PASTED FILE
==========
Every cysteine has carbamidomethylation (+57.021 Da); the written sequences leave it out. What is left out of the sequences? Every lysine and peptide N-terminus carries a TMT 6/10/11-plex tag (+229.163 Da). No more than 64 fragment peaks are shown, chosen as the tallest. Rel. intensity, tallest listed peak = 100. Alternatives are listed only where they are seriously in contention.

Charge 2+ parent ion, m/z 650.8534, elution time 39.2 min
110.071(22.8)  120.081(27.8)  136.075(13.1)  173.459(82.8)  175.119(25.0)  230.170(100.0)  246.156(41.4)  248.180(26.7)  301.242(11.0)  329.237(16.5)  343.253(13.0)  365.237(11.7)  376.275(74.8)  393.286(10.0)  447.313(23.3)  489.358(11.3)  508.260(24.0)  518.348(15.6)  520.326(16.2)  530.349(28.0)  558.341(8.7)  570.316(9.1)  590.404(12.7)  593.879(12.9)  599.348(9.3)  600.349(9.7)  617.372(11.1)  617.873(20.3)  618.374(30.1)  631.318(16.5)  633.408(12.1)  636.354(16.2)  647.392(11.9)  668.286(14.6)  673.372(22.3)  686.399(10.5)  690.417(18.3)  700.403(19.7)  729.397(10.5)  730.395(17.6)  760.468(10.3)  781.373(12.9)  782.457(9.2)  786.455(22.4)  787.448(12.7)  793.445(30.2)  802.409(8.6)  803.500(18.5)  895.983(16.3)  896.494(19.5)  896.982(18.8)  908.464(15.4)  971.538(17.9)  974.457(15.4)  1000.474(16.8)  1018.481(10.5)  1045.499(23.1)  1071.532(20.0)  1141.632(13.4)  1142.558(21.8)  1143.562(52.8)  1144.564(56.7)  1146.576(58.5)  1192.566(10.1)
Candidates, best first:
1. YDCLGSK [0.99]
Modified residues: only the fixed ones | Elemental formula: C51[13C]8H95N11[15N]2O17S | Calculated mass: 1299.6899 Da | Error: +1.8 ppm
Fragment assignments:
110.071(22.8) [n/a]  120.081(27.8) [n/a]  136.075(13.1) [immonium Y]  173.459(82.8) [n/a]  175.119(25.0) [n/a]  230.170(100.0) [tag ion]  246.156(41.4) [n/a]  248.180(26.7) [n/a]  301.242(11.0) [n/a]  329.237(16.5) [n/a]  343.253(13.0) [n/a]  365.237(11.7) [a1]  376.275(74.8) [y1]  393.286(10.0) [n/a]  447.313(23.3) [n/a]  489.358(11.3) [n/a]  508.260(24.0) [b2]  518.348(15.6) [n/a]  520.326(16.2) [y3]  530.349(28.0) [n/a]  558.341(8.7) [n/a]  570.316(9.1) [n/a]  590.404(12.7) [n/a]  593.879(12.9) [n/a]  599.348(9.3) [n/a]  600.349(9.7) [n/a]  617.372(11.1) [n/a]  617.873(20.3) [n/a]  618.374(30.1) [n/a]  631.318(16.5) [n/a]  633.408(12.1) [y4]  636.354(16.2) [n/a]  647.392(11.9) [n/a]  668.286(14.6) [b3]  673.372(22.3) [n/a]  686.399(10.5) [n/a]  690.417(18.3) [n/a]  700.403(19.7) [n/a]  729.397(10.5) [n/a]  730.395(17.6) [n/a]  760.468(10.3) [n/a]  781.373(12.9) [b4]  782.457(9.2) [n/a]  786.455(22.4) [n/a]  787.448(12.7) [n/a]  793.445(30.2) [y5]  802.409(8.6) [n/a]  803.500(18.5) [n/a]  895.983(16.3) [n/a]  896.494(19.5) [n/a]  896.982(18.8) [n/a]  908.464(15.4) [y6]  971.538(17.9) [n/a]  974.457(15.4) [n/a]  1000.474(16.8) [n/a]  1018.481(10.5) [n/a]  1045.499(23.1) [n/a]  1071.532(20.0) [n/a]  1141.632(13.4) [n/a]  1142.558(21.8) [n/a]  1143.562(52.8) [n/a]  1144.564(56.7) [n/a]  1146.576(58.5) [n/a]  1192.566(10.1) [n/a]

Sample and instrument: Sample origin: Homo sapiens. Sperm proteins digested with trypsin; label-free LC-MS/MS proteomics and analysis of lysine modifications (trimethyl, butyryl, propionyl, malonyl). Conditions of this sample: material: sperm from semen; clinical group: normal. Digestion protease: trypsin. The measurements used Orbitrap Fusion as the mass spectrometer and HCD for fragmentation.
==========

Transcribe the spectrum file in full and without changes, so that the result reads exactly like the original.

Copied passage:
Every cysteine has carbamidomethylation (+57.021 Da); the written sequences leave it out. What is left out of the sequences? Every lysine and peptide N-terminus carries a TMT 6/10/11-plex tag (+229.163 Da). No more than 64 fragment peaks are shown, chosen as the tallest. Rel. intensity, tallest listed peak = 100. Alternatives are listed only where they are seriously in contention.

Charge 2+ parent ion, m/z 650.8534, elution time 39.2 min
110.071(22.8)  120.081(27.8)  136.075(13.1)  173.459(82.8)  175.119(25.0)  230.170(100.0)  246.156(41.4)  248.180(26.7)  301.242(11.0)  329.237(16.5)  343.253(13.0)  365.237(11.7)  376.275(74.8)  393.286(10.0)  447.313(23.3)  489.358(11.3)  508.260(24.0)  518.348(15.6)  520.326(16.2)  530.349(28.0)  558.341(8.7)  570.316(9.1)  590.404(12.7)  593.879(12.9)  599.348(9.3)  600.349(9.7)  617.372(11.1)  617.873(20.3)  618.374(30.1)  631.318(16.5)  633.408(12.1)  636.354(16.2)  647.392(11.9)  668.286(14.6)  673.372(22.3)  686.399(10.5)  690.417(18.3)  700.403(19.7)  729.397(10.5)  730.395(17.6)  760.468(10.3)  781.373(12.9)  782.457(9.2)  786.455(22.4)  787.448(12.7)  793.445(30.2)  802.409(8.6)  803.500(18.5)  895.983(16.3)  896.494(19.5)  896.982(18.8)  908.464(15.4)  971.538(17.9)  974.457(15.4)  1000.474(16.8)  1018.481(10.5)  1045.499(23.1)  1071.532(20.0)  1141.632(13.4)  1142.558(21.8)  1143.562(52.8)  1144.564(56.7)  1146.576(58.5)  1192.566(10.1)
Candidates, best first:
1. YDCLGSK [0.99]
Modified residues: only the fixed ones | Elemental formula: C51[13C]8H95N11[15N]2O17S | Calculated mass: 1299.6899 Da | Error: +1.8 ppm
Fragment assignments:
110.071(22.8) [n/a]  120.081(27.8) [n/a]  136.075(13.1) [immonium Y]  173.459(82.8) [n/a]  175.119(25.0) [n/a]  230.170(100.0) [tag ion]  246.156(41.4) [n/a]  248.180(26.7) [n/a]  301.242(11.0) [n/a]  329.237(16.5) [n/a]  343.253(13.0) [n/a]  365.237(11.7) [a1]  376.275(74.8) [y1]  393.286(10.0) [n/a]  447.313(23.3) [n/a]  489.358(11.3) [n/a]  508.260(24.0) [b2]  518.348(15.6) [n/a]  520.326(16.2) [y3]  530.349(28.0) [n/a]  558.341(8.7) [n/a]  570.316(9.1) [n/a]  590.404(12.7) [n/a]  593.879(12.9) [n/a]  599.348(9.3) [n/a]  600.349(9.7) [n/a]  617.372(11.1) [n/a]  617.873(20.3) [n/a]  618.374(30.1) [n/a]  631.318(16.5) [n/a]  633.408(12.1) [y4]  636.354(16.2) [n/a]  647.392(11.9) [n/a]  668.286(14.6) [b3]  673.372(22.3) [n/a]  686.399(10.5) [n/a]  690.417(18.3) [n/a]  700.403(19.7) [n/a]  729.397(10.5) [n/a]  730.395(17.6) [n/a]  760.468(10.3) [n/a]  781.373(12.9) [b4]  782.457(9.2) [n/a]  786.455(22.4) [n/a]  787.448(12.7) [n/a]  793.445(30.2) [y5]  802.409(8.6) [n/a]  803.500(18.5) [n/a]  895.983(16.3) [n/a]  896.494(19.5) [n/a]  896.982(18.8) [n/a]  908.464(15.4) [y6]  971.538(17.9) [n/a]  974.457(15.4) [n/a]  1000.474(16.8) [n/a]  1018.481(10.5) [n/a]  1045.499(23.1) [n/a]  1071.532(20.0) [n/a]  1141.632(13.4) [n/a]  1142.558(21.8) [n/a]  1143.562(52.8) [n/a]  1144.564(56.7) [n/a]  1146.576(58.5) [n/a]  1192.566(10.1) [n/a]

Sample and instrument: Sample origin: Homo sapiens. Sperm proteins digested with trypsin; label-free LC-MS/MS proteomics and analysis of lysine modifications (trimethyl, butyryl, propionyl, malonyl). Conditions of this sample: material: sperm from semen; clinical group: normal. Digestion protease: trypsin. The measurements used Orbitrap Fusion as the mass spectrometer and HCD for fragmentation.